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Uploading copyrighted video to YouTube could soon be a felony

YouTube-CopyrightIf you’re considering uploading a movie or TV show to YouTube, go ahead and get it out of your system now, because pretty soon, such an act could land you behind bars with a felony count on your rap sheet — at least if Sen. Amy Klobuchar (D-MN) and Sen. John Cornyn (R-TX) get their way.

According to Ars Technica, the two Senators plan to introduce a bill that would boost the charges for streaming unauthorized content to a full-blown felony. That ingenious suggestion comes via Victoria Espinel, President Obama’s US Intellectual Property Enforcement Coordinator (or “IP czar”), who recently laid out the penalty ramp-up as part of her proposed revamp of intellectual property laws.

Current laws dictate that “reproducing” and “distributing” copyrighted content are felony offenses. Streaming, on the other hand, is still considered a “public performance,” which carries lesser consequences. The new bill, currently known as S. 978, would add “public performance” of copyrighted material to the list of felonies.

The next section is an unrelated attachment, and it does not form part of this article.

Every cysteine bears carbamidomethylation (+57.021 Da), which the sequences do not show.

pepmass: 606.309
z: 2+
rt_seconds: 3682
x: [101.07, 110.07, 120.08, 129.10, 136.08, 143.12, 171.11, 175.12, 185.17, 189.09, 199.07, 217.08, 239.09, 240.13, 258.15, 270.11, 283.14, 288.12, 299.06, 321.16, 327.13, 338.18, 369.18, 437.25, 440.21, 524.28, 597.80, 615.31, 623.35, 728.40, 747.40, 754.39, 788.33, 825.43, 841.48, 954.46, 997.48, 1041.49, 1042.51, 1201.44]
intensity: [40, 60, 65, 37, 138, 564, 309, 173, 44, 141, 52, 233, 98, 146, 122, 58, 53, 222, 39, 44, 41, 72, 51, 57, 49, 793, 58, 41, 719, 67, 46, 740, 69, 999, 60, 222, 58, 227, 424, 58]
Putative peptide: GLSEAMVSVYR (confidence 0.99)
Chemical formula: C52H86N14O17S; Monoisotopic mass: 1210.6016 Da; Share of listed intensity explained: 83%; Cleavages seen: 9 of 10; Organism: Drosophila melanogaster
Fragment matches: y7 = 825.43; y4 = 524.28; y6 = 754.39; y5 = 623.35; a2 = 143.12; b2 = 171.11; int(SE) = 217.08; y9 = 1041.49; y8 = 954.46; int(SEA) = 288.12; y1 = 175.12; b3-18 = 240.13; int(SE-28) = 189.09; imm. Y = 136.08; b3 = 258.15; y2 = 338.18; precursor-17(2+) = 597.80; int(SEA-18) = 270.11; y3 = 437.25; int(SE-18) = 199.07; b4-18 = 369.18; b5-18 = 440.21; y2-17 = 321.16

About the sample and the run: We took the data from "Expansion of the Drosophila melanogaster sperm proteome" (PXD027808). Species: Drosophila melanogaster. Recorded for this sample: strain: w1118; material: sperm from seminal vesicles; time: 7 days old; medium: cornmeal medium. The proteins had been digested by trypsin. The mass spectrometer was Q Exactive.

Anyone who breaks the law — if, in fact, the bill becomes a law — could face up to five years in prison, as well as hefty fines. For such a penalty to apply, however, an illegal uploader must show ten or more illegal “public performances” within 180-day time period. Also, as Ars points out, “the total retail value of those performances  ” must exceed $2,500, or “the cost of licensing such performances” must top $5,000.

As you probably guessed, the bill comes with the full backing of movie makers, theater owners and our beloved Motion Picture Association of America.

“Criminals are stealing, trafficking, and profiting off the investment that our workers devote to creating the quality films and TV shows that entertain a worldwide audience and bolster the American economy,” said MPAA lobbyist Michael O’Leary in a statement. He added: “We thank Senators Klobuchar and Cornyn for introducing this important legislation to standardize the legal treatment of online content theft and helping ensure that federal law keeps pace with the changing face of criminal activity.  We look forward to working with Members in the House and Senate towards its swift passage.”

Of course you do.

Andrew Couts
Former Digital Trends Contributor
Features Editor for Digital Trends, Andrew Couts covers a wide swath of consumer technology topics, with particular focus on…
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